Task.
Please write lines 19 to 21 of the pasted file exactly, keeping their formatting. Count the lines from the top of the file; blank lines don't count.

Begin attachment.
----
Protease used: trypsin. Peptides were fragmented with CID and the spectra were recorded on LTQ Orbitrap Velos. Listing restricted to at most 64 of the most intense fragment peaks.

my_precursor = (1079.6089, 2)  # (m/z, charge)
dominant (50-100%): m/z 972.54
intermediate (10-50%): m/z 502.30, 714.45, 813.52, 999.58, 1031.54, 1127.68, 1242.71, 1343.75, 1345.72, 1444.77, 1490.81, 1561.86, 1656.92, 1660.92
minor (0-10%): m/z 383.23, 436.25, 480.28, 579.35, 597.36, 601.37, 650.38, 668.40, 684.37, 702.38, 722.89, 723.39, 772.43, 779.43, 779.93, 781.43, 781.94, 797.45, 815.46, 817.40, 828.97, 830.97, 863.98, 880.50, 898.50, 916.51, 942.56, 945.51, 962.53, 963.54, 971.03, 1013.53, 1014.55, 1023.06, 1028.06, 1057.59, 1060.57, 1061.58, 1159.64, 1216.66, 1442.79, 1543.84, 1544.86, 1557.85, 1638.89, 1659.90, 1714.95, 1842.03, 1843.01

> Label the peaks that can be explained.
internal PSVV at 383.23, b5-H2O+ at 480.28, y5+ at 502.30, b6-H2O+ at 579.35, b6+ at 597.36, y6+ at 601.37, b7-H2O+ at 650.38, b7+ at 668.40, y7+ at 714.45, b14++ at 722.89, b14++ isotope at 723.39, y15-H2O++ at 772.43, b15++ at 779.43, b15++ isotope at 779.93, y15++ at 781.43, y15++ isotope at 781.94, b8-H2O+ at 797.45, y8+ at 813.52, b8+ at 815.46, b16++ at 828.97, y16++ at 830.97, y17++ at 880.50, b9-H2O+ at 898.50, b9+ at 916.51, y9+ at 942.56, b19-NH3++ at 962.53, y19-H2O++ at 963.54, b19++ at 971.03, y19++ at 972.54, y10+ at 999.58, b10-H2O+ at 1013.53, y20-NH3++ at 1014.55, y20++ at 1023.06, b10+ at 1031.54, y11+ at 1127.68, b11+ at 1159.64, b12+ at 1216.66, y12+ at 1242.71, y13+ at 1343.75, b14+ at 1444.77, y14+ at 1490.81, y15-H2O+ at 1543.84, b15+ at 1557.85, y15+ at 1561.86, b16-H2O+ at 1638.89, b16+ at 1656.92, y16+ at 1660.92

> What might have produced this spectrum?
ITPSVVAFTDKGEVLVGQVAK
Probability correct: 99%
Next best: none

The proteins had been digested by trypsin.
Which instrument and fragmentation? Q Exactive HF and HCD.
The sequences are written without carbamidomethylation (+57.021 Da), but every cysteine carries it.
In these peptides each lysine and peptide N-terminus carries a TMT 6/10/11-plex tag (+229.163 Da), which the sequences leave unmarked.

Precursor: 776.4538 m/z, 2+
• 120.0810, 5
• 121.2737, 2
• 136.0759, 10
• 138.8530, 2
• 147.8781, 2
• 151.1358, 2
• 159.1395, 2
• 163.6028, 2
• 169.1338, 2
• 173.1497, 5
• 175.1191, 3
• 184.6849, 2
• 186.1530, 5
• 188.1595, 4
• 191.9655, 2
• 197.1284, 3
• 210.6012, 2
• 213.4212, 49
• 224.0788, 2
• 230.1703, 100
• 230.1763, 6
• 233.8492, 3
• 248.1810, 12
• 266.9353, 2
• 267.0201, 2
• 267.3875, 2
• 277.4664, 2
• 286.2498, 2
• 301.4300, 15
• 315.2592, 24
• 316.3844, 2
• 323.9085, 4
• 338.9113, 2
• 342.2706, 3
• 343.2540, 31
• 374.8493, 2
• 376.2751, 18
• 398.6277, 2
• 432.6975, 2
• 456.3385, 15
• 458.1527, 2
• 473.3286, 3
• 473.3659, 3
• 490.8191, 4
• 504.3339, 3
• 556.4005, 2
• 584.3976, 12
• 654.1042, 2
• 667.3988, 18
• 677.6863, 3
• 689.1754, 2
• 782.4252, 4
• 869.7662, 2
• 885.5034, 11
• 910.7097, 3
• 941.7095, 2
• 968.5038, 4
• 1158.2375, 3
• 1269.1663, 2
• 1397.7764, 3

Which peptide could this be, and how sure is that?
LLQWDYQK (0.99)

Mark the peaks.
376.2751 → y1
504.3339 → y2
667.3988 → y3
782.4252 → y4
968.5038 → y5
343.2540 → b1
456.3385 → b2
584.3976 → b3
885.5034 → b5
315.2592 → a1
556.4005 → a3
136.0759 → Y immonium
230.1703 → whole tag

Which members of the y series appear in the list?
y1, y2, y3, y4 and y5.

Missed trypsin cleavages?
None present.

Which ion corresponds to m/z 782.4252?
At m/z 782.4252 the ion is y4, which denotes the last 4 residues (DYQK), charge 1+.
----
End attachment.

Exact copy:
• 136.0759, 10
• 138.8530, 2
• 147.8781, 2